A visitor gamely struggles with the native dialect; tourists insist on talking their own lingo in A VERY LOUD VOICE.

To a tourist, any place worth seeing has to look like it belongs on a postcard.

A tourist says “cool”, meaning worthy of yet another picture, and “quaint” when they mean old and useless.

A tourist can enter a thousand-year-old church and completely ignore the gorgeous, stained glass windows, hand-carved pulpit and ancient aura, instead fixating on a middle-aged nun praying near the back who’s a dead ringer for their aunt Gladys.

A visitor never completely shakes off the places they explore and inhabit; a tourist takes nothing from the sites and monuments they see and leaves nothing of themselves behind.

A visitor is respectful, tolerant, gracious; a tourist vain, easily bored, rude, suspicious  and disdainful.

A visitor departs with regret, a tourist with relief.

Visitors smile, tourists grimace.

Visitors say “thank you”, tourists begrudge even a modest tip.

Visitors try and fit in, tourists don’t bother.

Visitors are pilgrims, tourists consumers.

 

“Navigating Purgatory”: An EP of weird, ambient music

Yes, I’ve been ensconced in my office-slash-recording studio, concocting more strange music with no audience or venue in mind.

Just fucking around on my MIDI keyboard and seeing what I can come up with.

Quite pleased by this latest batch o’  tunes, especially the very first cut, “Ominous IV”, which wouldn’t be out of place as the main title track of the next “Alien” movie.

Here’s the tune in question and if you want to listen to the entire EP, go to my BandCamp page (everything there is FREE, no strings attached, honest) and download away.

“Stupid People: A Case for Eugenics?” (For Liam)

In my latest book, Mouth: Rants and Routines, there’s a particularly virulent diatribe against idiots. You know, people with the minds of boll weevils and the imagination of stone outcroppings.

I am not tolerant when it comes to morons; in point of fact, I eat them alive.

I floated my mini-essay “Stupid People: A Case for Eugenics” among family and a few selected friends, and my oldest son Liam identified it as a particular favorite. He requested a recorded version and I have acquiesced.

I also recorded several other pieces that same day, added some incidental music and posted them on my Bandcamp page. You’ll find quite a bit of my work there, both readings and ambient, spacey music. All of it free for listening and downloading. Be my guest.

If you haven’t already, I urge you to download the complete ebook of Mouth: Rants and Routines—it’s available dirt cheap in both major ebook formats—and, once you read it, please leave a review on Amazon or Goodreads or Librarything or…wherever. I can’t emphasize how important a good review is for an unheralded book by the weirdo, cult writer from western Canada.

Here’s “Stupid People”, on MP3. Anybody else out there have similar problems putting up with the dummies in their life? Tell us all about it…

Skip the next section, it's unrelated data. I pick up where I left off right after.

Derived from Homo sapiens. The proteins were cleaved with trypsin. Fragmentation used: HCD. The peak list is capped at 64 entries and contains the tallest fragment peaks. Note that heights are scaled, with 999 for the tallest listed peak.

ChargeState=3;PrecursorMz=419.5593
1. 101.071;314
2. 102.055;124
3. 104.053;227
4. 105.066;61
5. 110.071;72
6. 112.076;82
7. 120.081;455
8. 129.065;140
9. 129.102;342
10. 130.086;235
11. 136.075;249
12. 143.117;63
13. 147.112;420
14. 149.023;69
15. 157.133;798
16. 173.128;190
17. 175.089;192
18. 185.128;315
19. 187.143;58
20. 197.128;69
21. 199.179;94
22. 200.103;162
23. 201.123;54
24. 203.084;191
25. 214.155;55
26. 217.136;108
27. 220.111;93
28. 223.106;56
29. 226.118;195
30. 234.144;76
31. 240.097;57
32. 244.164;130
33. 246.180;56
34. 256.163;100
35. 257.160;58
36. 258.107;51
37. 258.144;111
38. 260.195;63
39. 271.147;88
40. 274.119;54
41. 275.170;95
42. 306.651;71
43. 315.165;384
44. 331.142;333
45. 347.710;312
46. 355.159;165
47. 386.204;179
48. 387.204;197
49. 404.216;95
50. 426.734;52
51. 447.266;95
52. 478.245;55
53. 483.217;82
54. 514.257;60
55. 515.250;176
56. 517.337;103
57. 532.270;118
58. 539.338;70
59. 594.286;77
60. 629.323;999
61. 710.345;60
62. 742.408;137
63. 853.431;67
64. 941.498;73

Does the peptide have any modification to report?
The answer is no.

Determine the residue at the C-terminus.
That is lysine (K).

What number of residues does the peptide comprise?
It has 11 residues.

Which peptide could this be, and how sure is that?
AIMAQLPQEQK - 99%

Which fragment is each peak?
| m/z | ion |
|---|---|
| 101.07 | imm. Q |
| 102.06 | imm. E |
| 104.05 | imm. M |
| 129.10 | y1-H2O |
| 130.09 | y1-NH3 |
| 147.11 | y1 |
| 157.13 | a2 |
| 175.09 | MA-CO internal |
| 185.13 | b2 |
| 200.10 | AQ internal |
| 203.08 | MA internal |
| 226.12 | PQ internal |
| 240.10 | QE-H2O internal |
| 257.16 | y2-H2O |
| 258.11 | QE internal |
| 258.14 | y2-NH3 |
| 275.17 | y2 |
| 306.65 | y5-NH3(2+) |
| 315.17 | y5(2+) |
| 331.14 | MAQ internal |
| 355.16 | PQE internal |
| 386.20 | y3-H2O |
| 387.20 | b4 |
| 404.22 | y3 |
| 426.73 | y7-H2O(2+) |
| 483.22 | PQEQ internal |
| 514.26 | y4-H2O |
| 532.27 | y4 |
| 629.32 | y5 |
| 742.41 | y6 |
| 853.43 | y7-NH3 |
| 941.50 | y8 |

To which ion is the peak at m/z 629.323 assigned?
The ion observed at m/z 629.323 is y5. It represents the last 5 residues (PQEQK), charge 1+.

MOUTH: RANTS & ROUTINES (e-Pub and Kindle now available)

Mouth: Rants and Routines is now available in a couple of digital formats, which should make it easy for you to download and read the book on just about any phone, tablet or computer.

You’ll find the Kindle version over at Amazon (click here), and for those who don’t wish to give that multinational behemoth any of your hard-earned money, you can also zip over to Smashwords and find the ePub version there (click here).

I’ve priced the book at $2.99 (U.S.) which, I think, is fair, certainly a helluva a lot cheaper than what traditional publishers charge for their offerings (any e-book going for over seven or eight bucks is a rip-off as far as I’m concerned).

Read the excerpts I’ve made available or listen to the recording I made of some of the material (more are forthcoming) and then decide for yourself if this is your cup of poison. Fans of Ricky Gervais, Bill Hicks or George Carlin will love my book. On the other hand, if those dudes hold no appeal to you…er…

If you do enjoy Mouth, for God’s sake make sure you leave positive feedback on Amazon or wherever you downloaded it, help spread the word and create some buzz for a unique project (and a tiny, independent press).

And, of course, drop me a line here, telling me how the book affected you and if it was an enjoyable (or not) reading experience.

I look forward to hearing from you, one way or the other.

Free Flow Dance Company is in the house!

Coming soon to our fair town, the Free Flow Dance Company from Saskatoon.

I’ve had the good fortune to be involved with the group for several years, furnishing them with some of my oddball, ambient music…and watching in amazement as Jackie Latendresse and the gals come up with unique, mesmerizing performances that somehow perfectly capture the essence of what my music is all about: futuristic, dystopian, mechanical.

Here’s the info, hope you can check out one of the performances or take in their workshop.

You’ll be blown away…